Writing for free for a blog in which the traffic and comments will net you more of an authoritative voice and some name recognition with the very audience you’re trying to appeal to is a bit smarter.

And honestly, guest posting isn’t “free” work in that it’s marketing. Do you charge yourself to write that brochure? Do you pay yourself to write your own blog posts or sales letters? No. Why? Because it’s part of marketing yourself.

I wrote for free once. I volunteered at the local Alzheimer’s Association and wrote a business proposal for them. In fact, they paid me a stipend — 30 bucks, which I donated right back to them. From that point, I managed to build a damn solid career in writing, a strong client base, and name recognition. All without ever writing for free again.

Still, if you insist on working for free, I suggest this:

Give free work sparingly and to respectable entities.


Writing one article (possibly two) for entities that make a profit (and are respected) — okay, you got your feet wet, got a clip or two. Writing articles or blog posts regularly and still not getting paid? Now you’ve entered into the ridiculous. What are you gaining? More to the point, what are you losing when you add up all that time spent writing for people who will never pay you?

Writers, how much free work did you give when you were starting out?
What’s your policy on guest posts?
What do you consider acceptable free work? Unacceptable?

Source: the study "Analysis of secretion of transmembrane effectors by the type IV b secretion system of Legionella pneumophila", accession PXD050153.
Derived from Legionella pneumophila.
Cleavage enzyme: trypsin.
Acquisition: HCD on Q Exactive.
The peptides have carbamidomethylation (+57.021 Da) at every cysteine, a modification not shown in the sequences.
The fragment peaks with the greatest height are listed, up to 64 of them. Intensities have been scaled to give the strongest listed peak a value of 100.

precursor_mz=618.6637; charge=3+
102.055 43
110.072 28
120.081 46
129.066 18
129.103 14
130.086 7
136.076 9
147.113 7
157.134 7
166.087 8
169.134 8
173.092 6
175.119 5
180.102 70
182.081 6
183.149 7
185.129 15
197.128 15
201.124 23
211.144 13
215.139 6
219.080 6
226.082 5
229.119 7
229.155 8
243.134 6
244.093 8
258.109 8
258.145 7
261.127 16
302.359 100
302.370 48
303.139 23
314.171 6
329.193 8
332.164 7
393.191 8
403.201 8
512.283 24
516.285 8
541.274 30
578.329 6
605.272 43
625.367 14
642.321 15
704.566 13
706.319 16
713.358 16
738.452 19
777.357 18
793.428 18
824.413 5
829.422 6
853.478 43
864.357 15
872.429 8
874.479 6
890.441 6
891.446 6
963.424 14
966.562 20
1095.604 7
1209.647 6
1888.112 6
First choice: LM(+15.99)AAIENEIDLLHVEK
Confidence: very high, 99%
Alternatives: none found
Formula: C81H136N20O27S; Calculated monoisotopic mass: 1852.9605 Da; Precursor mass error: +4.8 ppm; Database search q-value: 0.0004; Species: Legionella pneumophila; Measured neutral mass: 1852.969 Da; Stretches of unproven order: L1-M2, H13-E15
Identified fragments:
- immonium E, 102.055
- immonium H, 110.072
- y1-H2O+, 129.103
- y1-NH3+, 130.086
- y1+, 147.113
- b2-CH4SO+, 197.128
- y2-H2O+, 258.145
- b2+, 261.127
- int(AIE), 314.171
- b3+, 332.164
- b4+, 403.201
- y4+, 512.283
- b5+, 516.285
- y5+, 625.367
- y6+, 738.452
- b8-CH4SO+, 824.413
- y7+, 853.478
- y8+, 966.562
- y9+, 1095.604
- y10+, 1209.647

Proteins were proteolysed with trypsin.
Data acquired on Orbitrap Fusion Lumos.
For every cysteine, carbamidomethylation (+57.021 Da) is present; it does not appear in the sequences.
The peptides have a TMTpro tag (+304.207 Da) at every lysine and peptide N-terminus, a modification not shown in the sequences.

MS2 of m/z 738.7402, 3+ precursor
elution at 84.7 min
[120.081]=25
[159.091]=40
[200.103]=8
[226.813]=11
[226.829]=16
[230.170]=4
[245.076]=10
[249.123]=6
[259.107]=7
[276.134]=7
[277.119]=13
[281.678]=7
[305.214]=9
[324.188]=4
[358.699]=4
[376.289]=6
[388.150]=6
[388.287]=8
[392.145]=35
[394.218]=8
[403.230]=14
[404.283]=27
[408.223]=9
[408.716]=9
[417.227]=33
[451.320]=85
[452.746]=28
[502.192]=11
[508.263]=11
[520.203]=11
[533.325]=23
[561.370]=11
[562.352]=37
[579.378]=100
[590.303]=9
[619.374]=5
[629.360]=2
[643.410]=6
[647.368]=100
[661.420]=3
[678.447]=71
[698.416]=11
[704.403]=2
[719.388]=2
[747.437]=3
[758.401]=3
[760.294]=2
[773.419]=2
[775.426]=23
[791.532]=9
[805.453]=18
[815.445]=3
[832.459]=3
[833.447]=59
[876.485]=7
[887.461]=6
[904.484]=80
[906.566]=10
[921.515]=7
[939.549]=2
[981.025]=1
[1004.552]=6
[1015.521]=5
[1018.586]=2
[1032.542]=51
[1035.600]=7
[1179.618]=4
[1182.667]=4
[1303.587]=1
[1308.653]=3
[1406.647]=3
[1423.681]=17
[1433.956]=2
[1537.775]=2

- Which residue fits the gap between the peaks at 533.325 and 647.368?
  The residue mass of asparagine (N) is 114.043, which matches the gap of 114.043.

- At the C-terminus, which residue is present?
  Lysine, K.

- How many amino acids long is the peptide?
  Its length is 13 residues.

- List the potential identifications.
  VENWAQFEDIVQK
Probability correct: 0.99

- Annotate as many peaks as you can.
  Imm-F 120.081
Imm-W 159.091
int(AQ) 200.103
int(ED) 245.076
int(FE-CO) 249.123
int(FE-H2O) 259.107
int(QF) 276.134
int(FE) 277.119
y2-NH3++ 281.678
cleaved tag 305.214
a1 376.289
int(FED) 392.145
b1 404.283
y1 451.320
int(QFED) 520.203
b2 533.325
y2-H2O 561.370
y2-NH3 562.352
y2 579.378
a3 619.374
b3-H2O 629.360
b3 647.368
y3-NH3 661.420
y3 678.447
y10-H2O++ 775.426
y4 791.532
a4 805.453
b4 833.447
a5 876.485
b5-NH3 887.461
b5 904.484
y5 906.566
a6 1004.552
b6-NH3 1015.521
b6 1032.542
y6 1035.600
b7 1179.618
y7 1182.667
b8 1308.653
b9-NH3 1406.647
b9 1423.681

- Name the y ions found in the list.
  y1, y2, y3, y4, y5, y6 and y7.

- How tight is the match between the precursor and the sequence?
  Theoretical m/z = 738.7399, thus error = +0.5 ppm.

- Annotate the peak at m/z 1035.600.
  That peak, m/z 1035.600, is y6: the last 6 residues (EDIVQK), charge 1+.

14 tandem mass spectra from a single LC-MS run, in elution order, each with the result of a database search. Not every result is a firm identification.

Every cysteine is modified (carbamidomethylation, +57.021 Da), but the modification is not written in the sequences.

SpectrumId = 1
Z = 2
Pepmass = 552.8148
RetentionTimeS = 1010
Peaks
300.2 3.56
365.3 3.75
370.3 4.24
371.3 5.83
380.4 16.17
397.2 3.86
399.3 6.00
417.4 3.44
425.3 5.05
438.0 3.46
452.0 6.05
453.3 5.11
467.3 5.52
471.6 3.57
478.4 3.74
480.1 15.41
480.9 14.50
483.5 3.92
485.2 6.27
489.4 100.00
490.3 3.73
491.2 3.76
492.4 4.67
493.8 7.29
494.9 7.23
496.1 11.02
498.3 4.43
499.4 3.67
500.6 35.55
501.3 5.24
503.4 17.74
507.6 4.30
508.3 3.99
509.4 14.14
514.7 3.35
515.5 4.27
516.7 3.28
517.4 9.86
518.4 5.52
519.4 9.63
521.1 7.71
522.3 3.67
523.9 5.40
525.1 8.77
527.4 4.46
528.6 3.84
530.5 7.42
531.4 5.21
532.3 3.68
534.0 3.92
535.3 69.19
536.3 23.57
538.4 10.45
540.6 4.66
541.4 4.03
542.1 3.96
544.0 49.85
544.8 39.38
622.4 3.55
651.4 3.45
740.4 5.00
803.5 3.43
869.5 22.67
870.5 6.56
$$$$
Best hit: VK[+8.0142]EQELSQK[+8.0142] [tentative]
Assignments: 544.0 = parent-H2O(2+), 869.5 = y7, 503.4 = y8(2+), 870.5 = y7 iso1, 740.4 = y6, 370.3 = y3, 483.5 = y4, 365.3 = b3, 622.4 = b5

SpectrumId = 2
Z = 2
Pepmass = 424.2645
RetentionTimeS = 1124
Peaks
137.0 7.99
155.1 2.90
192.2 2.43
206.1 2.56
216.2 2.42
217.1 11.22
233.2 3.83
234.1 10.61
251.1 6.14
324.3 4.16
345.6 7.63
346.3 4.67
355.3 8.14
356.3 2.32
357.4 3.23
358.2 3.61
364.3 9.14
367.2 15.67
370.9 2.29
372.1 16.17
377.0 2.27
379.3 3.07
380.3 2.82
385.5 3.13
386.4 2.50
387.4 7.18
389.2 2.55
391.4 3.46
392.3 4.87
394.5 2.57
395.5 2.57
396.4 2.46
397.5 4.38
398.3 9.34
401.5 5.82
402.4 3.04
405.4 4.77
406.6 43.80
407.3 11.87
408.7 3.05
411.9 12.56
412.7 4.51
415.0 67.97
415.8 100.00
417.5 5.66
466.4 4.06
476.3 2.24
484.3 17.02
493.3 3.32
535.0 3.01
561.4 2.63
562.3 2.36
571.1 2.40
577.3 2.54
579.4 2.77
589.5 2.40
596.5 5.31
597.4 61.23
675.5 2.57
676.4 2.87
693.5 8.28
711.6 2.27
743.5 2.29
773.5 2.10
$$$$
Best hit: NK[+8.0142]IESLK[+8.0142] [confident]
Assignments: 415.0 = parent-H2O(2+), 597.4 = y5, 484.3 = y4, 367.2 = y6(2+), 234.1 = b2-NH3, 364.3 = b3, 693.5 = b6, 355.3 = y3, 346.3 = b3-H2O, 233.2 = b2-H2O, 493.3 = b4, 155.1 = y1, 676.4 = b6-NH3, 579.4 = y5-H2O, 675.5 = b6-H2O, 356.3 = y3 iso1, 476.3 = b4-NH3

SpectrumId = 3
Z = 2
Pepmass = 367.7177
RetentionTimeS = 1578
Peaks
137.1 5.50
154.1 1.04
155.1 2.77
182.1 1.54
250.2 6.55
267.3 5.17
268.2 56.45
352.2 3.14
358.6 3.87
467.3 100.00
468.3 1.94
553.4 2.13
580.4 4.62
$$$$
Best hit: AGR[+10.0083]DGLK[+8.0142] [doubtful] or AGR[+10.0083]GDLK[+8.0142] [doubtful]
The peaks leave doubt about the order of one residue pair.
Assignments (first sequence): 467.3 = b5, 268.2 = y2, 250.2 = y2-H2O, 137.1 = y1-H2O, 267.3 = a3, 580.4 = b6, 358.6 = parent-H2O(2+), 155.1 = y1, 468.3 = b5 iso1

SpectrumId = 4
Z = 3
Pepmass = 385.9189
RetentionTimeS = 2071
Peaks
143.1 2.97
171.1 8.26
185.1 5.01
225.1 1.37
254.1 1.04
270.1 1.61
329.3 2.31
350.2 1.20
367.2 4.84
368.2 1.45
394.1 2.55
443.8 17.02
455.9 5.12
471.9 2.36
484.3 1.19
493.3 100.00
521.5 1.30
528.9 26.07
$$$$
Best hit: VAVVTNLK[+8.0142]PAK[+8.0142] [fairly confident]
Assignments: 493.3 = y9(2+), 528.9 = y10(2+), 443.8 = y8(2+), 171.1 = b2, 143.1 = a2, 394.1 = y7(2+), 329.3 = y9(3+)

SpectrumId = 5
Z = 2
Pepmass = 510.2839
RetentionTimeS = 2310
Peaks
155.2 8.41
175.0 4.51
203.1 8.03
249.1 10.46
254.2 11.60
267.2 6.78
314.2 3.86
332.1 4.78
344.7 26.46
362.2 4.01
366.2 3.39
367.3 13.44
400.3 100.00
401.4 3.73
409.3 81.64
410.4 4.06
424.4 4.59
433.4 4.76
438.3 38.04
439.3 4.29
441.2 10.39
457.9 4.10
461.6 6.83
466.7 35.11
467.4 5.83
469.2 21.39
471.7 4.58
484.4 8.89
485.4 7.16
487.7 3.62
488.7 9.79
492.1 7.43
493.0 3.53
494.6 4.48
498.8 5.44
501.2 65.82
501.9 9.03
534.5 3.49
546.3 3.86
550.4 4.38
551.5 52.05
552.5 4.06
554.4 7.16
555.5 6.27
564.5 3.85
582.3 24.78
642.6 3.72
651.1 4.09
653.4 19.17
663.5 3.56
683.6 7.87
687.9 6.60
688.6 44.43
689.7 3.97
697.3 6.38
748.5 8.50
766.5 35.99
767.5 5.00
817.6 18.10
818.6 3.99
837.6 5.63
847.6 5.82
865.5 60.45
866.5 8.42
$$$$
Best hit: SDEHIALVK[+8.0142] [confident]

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Comments

  • Eileen March 23, 2016 at 1:18 pm

    My very first work was bartered, not free: a brochure for a local children's consignment store in exchange for $25 in store credit. Timid little me couldn't bring myself to ask for more! But the store owner was thrilled, and I had a sample and gained the confidence that I could do this. It was a win-win. Until recently, in my 15 year career I'd NEVER done spec work. I turned down a number of "opportunities" because they required either a free sample or the entire project on spec.

    Then last month I did a free video script for the potential of ongoing work. I believed him to be on the up and up even though he seemed not to have worked with writers before. (You'll know who I'm talking about, Lori.) Plus, it was an opportunity for me to see if I could handle a new subject matter for me. The prospect loved the sample, agreed to my price, and said we'd start 1 March. Then they wanted me to invoice them at the end of every months' worth of work, with payment terms of 45 days. I said no, and gave them my terms: 50% deposit on the first months' work, invoice every 2 weeks. I never heard from them again.